Rachel Jesequel, a mother from Oregon, understands our broken child care system and the effect it has on both workers and families. After working in retail and office jobs in the past, she now stays at home while her husband works because the cost of finding care for her two young children is astronomical.
In fact, it would cost around $21,000 dollars a year. For Jesequel, this is too much for her family to handle. “My wages would not even cover the amount the child care costs in a month, let alone break even,” she said.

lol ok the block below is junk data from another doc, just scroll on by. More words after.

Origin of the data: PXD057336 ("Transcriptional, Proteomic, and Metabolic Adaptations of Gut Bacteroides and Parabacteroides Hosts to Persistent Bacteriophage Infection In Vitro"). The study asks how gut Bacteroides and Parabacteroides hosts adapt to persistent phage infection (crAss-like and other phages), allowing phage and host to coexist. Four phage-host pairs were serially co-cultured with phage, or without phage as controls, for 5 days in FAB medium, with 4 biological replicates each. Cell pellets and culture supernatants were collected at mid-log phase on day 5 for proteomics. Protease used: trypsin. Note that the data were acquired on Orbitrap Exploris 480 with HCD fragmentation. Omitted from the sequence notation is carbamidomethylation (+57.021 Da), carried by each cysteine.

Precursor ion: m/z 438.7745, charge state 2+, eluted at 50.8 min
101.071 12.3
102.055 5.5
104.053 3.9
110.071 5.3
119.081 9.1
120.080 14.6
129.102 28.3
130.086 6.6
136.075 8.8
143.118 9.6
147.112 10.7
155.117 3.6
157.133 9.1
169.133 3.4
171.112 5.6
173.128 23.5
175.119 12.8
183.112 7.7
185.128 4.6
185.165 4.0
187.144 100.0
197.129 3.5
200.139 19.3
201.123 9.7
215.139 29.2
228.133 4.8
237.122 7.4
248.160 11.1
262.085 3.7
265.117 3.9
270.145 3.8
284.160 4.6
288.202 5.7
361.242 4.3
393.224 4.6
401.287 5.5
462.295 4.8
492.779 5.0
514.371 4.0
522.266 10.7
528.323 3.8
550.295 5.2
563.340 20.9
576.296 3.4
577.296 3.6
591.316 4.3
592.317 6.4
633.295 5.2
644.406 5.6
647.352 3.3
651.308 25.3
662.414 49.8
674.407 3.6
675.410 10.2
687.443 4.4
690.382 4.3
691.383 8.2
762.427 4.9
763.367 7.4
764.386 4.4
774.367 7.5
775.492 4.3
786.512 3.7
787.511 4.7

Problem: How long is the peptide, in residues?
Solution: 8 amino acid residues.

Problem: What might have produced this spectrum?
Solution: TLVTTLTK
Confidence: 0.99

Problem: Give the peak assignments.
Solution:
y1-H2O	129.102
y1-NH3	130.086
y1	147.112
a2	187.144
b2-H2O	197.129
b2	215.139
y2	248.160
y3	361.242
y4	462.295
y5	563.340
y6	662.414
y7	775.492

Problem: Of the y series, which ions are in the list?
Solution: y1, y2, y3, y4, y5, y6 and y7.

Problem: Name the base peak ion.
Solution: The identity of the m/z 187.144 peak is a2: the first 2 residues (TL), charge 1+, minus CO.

However, it’s not just about affordability for families, child care reform must include raising wages for child care providers. The gender wage gap puts working mothers, especially women of color, at a disadvantage and she wants to make sure that all families don’t have to worry about affording the basics.
“I had to replace a windshield a couple of weeks ago and it took me a long time just to save the few hundred dollars to fix it…When you’re not able to make ends meet, these little things feel like the end of the world because you don’t know where you’re going to find the money,” she said
Read the full article in Mic.